It is happening: domain-level censorship

Fred Elbel

This is required reading in these Marxist times.

I honestly thought this would never happen, but domain-level
censorship has begun.

Internet overview

When someone has a website, blog, or other presence on the internet,
there are three components to that presence:

1. The domain name registration. The domain name is registered
(leased, really) for up to 10 years. The registration is renewable.

2. Website or blog hosting. This is where the site is hosted with a
hosting company on one of their servers that is connected to the internet.

3. DNS. When someone enters a URL in their browser – for example, – it gets translated to the IP address of the server where
the website is hosted. This is done behind the scenes via the Domain
Name System (DNS). This process lets users use descriptive names for
websites instead of IP addresses, which are actually used to route
internet traffic. You could actually type in the IP address in your
browser’s URL bar, but you don’t have to because of the design of the

Internet censorship

Internet censorship comes in multiple variations:

1. Search engine penalties. Search engine giants, such as Google,
push website pages down in search engine results. So, using VDare as
an example, again, if someone searches for “birthright citizenship”,
it is likely that VDare pages on the topic will be returned near the
top of search engine results. However, if the site is penalized,
those pages will be pushed down in search engine results – say, to page 10.

Solution: none.

2. Demonitization. Paypal and other entities may refuse to process
payments for a site. Google may eliminate ads related to the site.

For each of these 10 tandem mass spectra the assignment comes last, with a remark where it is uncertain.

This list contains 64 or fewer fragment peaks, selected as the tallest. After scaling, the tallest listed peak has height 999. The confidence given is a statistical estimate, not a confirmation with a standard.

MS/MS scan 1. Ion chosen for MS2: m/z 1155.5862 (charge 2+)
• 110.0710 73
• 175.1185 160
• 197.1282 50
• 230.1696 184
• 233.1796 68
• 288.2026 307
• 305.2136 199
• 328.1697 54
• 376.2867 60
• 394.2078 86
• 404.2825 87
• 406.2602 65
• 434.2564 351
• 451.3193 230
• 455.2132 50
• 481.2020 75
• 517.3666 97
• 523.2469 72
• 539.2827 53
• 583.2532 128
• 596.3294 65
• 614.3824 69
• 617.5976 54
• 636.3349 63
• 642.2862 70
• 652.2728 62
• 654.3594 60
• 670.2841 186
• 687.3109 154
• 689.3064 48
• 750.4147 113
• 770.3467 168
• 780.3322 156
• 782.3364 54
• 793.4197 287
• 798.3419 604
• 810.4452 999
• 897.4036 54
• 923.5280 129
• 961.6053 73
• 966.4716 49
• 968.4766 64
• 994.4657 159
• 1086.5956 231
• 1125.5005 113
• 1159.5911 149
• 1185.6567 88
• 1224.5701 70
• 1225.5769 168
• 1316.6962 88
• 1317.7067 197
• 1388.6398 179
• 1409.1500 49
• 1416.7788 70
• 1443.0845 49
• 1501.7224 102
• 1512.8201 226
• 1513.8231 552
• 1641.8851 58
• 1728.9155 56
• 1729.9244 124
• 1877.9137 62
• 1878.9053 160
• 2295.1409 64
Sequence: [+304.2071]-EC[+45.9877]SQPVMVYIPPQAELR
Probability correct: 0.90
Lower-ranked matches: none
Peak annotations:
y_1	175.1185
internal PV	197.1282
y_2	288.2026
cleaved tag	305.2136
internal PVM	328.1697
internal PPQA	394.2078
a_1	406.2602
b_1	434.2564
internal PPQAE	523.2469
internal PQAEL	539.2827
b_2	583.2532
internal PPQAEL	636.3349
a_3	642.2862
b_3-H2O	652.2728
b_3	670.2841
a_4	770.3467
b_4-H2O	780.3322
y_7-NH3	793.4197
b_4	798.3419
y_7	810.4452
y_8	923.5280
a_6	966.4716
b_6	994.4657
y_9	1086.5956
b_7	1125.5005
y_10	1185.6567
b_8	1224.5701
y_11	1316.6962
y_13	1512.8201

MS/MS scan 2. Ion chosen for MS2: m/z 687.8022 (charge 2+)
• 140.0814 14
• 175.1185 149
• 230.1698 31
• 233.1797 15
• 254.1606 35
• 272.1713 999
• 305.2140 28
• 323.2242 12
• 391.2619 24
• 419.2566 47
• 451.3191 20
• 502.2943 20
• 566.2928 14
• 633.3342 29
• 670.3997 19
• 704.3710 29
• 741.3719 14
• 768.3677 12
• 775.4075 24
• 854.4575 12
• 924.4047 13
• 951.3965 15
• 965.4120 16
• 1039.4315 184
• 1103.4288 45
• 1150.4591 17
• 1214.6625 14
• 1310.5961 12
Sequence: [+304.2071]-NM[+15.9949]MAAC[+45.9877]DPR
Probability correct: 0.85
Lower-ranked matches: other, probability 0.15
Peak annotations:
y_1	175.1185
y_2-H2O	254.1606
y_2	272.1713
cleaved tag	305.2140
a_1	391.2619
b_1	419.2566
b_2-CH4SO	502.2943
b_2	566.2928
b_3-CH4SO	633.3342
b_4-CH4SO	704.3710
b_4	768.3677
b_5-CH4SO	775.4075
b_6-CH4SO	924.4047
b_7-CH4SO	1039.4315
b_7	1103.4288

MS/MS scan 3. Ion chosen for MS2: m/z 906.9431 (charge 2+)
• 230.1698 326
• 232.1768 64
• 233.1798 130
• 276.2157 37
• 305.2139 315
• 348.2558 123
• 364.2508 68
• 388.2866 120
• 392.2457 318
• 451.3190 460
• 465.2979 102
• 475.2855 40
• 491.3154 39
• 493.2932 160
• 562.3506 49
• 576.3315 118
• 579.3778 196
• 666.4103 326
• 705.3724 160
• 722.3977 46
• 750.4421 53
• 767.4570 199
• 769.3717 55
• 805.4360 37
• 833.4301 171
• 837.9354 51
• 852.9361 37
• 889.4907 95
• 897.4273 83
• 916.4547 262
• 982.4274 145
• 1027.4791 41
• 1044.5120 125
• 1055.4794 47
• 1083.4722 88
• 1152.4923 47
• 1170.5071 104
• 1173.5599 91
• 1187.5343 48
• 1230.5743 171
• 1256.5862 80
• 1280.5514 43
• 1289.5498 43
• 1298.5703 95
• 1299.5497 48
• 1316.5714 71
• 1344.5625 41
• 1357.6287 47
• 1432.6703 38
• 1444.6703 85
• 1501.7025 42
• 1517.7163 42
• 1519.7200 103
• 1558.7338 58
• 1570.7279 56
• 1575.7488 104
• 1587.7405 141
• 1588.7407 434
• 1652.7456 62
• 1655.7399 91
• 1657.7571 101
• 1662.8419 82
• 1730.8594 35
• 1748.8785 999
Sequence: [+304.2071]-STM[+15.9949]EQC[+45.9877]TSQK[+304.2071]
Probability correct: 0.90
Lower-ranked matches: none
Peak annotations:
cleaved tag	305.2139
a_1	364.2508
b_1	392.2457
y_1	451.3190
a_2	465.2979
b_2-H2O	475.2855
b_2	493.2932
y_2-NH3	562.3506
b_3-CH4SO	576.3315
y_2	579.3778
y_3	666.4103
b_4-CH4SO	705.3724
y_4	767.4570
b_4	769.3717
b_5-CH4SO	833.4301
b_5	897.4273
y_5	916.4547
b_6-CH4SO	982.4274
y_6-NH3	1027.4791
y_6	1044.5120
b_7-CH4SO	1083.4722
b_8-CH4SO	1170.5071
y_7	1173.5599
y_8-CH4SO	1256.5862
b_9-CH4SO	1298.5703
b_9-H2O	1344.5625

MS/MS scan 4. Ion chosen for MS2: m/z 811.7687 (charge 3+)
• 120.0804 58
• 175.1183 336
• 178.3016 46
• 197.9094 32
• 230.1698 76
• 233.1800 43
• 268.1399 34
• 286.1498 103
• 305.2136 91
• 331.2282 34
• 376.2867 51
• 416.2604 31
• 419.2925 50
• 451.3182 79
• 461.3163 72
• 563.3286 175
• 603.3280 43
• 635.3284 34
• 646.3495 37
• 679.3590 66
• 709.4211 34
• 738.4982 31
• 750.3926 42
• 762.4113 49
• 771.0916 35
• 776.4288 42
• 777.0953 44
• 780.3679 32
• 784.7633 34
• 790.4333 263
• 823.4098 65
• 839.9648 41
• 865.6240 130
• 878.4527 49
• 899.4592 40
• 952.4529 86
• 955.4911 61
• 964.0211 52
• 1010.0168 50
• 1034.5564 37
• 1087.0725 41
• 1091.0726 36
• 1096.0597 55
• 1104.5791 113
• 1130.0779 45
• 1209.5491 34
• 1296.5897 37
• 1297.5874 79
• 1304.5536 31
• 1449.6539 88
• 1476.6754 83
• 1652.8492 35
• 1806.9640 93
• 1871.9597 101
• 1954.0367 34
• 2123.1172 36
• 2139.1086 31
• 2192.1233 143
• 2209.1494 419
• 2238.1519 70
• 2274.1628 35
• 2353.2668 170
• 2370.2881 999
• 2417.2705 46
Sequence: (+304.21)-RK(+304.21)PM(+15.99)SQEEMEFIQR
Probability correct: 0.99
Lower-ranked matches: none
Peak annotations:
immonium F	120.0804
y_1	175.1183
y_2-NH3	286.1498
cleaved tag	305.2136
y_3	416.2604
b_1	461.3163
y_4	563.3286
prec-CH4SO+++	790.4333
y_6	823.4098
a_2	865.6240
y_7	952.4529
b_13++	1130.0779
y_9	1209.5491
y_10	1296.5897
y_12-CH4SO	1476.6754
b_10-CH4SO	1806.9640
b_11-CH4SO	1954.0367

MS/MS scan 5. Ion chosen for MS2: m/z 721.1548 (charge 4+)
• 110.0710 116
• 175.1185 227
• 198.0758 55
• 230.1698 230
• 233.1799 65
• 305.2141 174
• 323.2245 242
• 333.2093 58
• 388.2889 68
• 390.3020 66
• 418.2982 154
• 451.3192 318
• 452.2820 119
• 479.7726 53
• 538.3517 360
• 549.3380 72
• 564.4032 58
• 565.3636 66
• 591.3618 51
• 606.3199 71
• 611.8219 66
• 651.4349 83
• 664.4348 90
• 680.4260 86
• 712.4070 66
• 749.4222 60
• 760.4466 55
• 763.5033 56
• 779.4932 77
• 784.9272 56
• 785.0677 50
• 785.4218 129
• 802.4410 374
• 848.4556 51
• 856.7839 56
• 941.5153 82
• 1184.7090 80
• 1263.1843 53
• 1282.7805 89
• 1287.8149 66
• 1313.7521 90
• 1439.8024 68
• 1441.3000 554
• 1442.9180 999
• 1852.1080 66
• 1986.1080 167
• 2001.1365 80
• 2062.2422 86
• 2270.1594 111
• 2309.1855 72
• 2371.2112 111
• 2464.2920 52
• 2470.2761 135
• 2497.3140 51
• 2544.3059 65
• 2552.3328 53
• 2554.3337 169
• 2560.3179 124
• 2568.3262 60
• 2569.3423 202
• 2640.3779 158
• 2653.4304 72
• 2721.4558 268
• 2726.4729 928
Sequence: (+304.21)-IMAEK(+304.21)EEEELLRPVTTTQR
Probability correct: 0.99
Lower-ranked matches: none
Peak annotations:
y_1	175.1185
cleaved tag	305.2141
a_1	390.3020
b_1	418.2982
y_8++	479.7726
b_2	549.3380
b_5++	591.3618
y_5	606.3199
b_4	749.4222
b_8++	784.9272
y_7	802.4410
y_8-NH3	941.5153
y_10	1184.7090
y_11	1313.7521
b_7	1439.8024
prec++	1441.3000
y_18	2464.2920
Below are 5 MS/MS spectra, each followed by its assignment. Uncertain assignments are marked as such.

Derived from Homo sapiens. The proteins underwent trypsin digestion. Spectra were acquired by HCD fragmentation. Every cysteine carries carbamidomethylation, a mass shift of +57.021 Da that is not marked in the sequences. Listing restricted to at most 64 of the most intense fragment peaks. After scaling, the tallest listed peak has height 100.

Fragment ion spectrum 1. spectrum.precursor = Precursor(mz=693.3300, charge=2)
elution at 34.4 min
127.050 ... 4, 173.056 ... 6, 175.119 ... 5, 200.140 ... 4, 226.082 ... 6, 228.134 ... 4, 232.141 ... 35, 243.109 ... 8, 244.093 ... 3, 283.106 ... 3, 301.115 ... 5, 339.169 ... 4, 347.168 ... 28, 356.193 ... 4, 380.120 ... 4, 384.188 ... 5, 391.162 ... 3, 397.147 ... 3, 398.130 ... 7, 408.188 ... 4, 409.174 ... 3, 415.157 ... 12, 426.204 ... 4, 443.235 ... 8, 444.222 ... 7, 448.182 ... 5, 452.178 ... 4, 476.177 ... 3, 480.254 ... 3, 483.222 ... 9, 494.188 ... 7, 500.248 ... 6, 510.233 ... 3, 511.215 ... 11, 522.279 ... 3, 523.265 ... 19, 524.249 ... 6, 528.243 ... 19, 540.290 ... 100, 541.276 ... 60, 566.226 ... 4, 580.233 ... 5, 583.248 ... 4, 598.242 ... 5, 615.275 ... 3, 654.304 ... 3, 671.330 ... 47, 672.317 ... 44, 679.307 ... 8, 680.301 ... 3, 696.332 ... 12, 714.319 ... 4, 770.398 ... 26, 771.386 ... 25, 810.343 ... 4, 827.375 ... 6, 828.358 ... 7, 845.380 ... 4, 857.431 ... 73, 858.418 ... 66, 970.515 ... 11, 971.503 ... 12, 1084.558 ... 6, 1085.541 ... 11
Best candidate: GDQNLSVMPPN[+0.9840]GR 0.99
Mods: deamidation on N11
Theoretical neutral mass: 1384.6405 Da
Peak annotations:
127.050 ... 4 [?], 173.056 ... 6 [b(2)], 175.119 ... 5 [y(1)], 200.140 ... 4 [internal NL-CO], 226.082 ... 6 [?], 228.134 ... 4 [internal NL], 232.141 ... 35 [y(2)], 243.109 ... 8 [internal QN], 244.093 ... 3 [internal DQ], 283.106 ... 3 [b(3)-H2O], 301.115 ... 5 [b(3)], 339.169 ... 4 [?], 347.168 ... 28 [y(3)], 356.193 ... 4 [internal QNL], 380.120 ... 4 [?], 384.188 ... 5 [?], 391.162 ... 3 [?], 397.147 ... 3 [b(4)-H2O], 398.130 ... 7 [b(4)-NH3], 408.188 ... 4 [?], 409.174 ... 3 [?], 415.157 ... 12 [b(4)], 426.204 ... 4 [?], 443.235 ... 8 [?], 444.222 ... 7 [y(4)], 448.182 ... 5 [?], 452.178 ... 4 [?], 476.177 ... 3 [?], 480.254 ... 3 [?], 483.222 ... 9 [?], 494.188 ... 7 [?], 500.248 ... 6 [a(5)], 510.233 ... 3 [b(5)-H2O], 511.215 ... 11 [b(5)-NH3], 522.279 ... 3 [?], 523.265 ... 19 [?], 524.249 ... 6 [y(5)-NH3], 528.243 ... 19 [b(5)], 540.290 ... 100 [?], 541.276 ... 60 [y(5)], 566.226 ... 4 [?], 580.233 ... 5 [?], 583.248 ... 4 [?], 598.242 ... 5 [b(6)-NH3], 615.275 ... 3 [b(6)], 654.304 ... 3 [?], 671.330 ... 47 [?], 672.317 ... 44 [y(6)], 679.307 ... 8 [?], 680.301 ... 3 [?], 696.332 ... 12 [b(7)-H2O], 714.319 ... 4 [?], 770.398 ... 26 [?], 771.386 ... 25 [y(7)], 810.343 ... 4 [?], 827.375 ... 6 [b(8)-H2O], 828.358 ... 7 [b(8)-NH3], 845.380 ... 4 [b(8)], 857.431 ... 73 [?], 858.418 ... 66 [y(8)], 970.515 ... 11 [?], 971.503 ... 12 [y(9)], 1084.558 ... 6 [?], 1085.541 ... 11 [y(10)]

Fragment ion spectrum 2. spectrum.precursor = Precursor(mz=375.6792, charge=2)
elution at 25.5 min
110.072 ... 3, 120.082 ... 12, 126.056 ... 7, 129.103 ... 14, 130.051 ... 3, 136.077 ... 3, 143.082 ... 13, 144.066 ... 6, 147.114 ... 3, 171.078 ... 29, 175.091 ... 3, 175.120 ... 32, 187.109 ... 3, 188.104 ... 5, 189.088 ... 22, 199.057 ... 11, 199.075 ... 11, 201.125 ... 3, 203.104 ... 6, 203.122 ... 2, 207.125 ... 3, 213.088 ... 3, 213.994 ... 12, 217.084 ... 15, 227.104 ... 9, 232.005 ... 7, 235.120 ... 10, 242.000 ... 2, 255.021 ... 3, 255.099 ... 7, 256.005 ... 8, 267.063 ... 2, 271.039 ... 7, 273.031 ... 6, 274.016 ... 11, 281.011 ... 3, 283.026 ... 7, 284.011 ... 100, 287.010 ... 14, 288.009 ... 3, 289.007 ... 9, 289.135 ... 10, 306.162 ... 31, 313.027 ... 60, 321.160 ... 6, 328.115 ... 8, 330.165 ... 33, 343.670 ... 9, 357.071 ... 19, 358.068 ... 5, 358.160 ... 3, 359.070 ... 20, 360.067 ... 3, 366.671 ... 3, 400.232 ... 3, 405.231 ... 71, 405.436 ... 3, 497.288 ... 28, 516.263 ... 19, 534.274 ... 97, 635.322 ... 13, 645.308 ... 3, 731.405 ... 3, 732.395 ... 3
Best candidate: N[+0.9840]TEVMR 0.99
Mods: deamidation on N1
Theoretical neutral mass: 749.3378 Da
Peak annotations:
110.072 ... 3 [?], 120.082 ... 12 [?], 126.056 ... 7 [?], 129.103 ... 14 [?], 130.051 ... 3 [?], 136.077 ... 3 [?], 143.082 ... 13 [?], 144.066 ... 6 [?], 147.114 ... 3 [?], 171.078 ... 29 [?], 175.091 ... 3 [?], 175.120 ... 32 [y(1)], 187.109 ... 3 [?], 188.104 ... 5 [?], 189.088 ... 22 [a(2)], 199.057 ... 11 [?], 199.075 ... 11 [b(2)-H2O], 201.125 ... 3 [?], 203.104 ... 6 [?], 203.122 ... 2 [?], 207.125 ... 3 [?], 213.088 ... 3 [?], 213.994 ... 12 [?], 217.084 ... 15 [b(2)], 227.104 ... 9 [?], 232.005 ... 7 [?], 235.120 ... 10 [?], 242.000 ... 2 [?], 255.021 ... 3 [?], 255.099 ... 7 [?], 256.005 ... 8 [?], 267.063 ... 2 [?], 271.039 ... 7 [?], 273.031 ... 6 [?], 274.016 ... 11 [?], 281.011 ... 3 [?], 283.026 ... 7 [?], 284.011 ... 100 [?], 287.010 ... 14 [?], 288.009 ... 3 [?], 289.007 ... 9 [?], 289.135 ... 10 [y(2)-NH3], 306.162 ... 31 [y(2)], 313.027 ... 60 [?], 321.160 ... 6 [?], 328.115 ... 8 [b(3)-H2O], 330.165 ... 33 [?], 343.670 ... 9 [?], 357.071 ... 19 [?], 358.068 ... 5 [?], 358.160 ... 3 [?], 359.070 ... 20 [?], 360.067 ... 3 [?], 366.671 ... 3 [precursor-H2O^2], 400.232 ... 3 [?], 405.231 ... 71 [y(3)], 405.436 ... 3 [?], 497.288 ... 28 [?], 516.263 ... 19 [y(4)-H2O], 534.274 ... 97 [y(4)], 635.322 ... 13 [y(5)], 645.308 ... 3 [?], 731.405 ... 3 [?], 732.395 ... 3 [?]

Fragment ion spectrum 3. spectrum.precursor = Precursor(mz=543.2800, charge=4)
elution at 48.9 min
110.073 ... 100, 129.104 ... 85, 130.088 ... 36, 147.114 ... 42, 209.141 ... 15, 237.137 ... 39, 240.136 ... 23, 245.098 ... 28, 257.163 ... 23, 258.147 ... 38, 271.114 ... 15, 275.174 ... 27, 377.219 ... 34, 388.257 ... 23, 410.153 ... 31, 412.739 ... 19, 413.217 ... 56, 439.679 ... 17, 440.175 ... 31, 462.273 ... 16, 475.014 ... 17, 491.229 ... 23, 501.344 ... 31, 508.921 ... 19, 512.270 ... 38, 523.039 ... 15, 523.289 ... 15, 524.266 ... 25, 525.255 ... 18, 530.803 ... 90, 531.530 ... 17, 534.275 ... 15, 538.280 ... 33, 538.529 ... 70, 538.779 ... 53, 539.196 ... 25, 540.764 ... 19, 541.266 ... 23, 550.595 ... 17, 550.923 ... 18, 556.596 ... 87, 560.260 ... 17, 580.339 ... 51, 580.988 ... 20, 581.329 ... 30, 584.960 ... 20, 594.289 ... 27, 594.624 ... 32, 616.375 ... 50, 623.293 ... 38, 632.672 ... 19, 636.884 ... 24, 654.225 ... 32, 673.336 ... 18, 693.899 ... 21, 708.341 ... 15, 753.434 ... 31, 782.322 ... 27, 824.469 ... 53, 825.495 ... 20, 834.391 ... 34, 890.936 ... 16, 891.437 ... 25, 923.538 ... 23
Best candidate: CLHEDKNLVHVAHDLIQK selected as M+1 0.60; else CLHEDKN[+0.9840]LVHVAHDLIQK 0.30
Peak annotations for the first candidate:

Solution: there currently are a number of payment processors that
have not yet refused to censor clients.

3. Deplatforming. The hosting company may decide to terminate the
hosting agreement.

Solution: move to a different hosting company. Note: there are very
few independent hosting companies left; most are owned by
conglomerates. inMotion is an independent hosting company.

4. Domain-level censorship. The domain registrar may decide to cancel
domain name registrant. This is the most serious and egregious form
of censorship and has just begun.

Solution 1: move the domain name to a different registrar, such as
NameCheap. But if all registrars will not register the domain name,
the internet presence disappears from the normal internet.

Solution 2: move the site to the dark web and use the TOR (The Onion
Router) browser to access it. The Brave browser also has TOR capability.

Brave Browser vs Tor: Which Is More Secure and Private

—————————————————— censored at domain level

The domain registrar Network Solutions is censoring The
following article describes what has occurred, and describes how to
access the site if the domain name disappears within a few days. For
those of you who read VDare, even infrequently, you need to read and
follow the instructions in the following article.

Network Solutions Driving to the Dark Web?

Leave a Reply

Your email address will not be published. Required fields are marked *